The Forgotten Global Humanitarian Response
While America’s response to the Armenian Genocide has in recent years gained increased attention thanks to well-researched literary works such as The Burning Tigris by Peter Balakian and The Starving Armenians by Merrill Peterson, the international response to the Armenian Genocide has received little or no attention by historians. This is rather surprising considering that over 50 countries had in some way participated in the collection of funds on behalf of the destitute Armenian refugees and orphans. It was at the time an unprecedented demonstration of international solidarity and goodwill towards victims of a major catastrophe.
The global response to the genocide was sparked by a cablegram sent by the U.S. Ambassador to the Ottoman Empire, Henry Morgenthau, to the secretary of state in Washington on Sept. 6, 1915, stating: “Destruction of the Armenian Race is progressing rapidly…will you suggest to Cleveland Dodge, Charles Crane, John R Mott, Stephen Wise and others to form committee to raise funds and provide means to save some of the Armenians’ who had survived.”1 These individuals, together with other religious and civic leaders, heeded Morgenthau’s call, forming an organization called the American Committee for Armenian and Syrian Relief (later known as Near East Relief) in New York on Sept. 16, 1915. By the early 1920’s, the Near East Relief (NER) had enlisted more than 500 American relief workers who serviced over 200 orphanages, rescue shelters, and hospitals throughout Turkey, Syria, Greece, Palestine, and Armenia.
Britain soon followed America’s lead with the establishment of the Armenian Refugees (Lord Mayor’s) Fund at Mansion House, London, on Oct. 15, 1915. The churches in Britain co-operated closely with the fund and many clergymen took a very active part in organizing collections. Roman Catholic Cardinal Francis A. Bourne and Anglican Archbishop of Canterbury Randall T. Davidson were among the vice-presidents of the fund. Australia and Canada also formed Armenian relief funds during the period which were linked to the British and American relief committees.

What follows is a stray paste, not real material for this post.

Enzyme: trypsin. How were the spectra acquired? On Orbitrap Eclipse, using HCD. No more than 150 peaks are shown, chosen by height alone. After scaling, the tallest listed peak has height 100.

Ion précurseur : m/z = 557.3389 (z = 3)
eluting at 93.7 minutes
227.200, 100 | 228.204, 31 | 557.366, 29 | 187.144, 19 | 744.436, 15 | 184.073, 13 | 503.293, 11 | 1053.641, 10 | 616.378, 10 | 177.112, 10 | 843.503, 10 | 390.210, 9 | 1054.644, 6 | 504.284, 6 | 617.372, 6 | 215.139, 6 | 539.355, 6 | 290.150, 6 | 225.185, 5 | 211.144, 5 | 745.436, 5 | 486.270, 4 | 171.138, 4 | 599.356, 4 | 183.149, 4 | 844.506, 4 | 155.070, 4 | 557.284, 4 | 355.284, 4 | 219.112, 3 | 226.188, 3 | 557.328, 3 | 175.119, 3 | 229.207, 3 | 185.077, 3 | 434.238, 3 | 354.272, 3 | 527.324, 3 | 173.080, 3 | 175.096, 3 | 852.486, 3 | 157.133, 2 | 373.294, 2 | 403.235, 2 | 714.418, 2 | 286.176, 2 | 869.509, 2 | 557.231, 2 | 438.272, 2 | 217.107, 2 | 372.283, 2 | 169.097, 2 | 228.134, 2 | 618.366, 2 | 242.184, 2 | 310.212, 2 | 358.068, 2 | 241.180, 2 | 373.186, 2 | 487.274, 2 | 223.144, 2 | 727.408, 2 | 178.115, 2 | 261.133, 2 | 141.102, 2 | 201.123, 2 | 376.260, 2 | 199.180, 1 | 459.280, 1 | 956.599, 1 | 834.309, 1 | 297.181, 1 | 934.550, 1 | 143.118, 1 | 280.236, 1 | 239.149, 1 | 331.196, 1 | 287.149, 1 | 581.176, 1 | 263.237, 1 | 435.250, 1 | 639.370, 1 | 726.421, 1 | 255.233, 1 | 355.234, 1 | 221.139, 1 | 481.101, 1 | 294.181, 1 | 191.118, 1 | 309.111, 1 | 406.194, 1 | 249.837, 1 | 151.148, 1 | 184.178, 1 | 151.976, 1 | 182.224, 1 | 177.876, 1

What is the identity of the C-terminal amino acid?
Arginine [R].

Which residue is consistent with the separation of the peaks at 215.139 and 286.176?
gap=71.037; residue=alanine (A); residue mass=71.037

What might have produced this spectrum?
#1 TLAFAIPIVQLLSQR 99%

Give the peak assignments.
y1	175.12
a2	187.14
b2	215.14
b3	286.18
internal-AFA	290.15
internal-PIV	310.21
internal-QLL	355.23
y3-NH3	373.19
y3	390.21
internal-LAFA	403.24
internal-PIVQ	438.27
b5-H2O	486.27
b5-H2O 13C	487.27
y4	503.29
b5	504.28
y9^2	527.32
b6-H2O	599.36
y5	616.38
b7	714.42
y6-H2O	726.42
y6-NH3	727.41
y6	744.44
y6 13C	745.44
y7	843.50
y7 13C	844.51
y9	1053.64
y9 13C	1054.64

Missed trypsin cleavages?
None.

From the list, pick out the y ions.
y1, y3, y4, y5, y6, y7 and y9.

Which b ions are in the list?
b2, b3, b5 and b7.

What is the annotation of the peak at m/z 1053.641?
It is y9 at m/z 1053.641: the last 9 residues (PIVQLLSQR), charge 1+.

In 1929, U.S. President Calvin Coolidge eloquently summarized what the humanitarian relief endeavor had meant to America and its people: “The volunteer relief committee was, from the beginning, a National organization of the United States, manned by our people and incorporated by a special act of congress in 1919 as the Near East Relief. It was National because it received its support from all our people and was endorsed by Congress and all our Presidents throughout its history; and, in its widely extended work of life and child saving, it represented the true spirit of our country…it clothed the naked, fed the starving and provided shelter, care and practical schooling for more than a hundred and thirty thousand fatherless waifs left as a wreckage from the Great War… No private enterprise ever undertaken by Americans and in the name of America has accomplished more to arouse, in the minds and hearts of all the peoples of the countries in which this organization has carried on its operations, a sincere regard and even affection for America.”
It was thanks in large part to the work of the Rev. Dr Lincoln L. Wirt, an American Congregational minister and the international commissioner of the NER, that the latter took on an international dimension. While visiting Australia in 1922, Wirt stated that his aim was to “form a chain of mercy from one end of the world to the other”—and his mission was a great success. By 1923, Wirt had helped to establish Armenian relief committees in Hawaii, Japan, China, Korea, the Philippines, Cuba, and New Zealand.
In spite of the horrors associated with the Armenian Genocide, from across the world there are hundreds of stories of compassion and generosity that ultimately helped save the Armenian people from complete annihilation. The following are only a few of the many stories that have recently been unearthed.
After embarking from San Francisco aboard the Golden Gate in January 1922, Lincoln Wirt’s first port of call was Waikiki, Hawaii, where he was warmly received at a reception held in his honor at the royal palace. At the event, an Armenian relief committee was formed with the American governor, Sanford B. Dole, as its chairman and the wife of the well-known missionary Dr. William D. Westervelt as its secretary. Under their guidance, Wirt was sent to every town on each island appealing for aid on behalf of the suffering Armenians. Wirt noted that “in every community committees were set up and a thorough canvass for funds inaugurated.” On the day of Wirt’s departure from Hawaii, he was handed a sum of $50,000 from the committee, which was twice the expected quota from island. Hawaii’s Armenian relief committee continued to generously contribute funds and by the late 1920’s had successfully collected over $200,000 (about $2.8 million dollars in today’s terms) for the NER, which was regarded at the time as a remarkable achievement.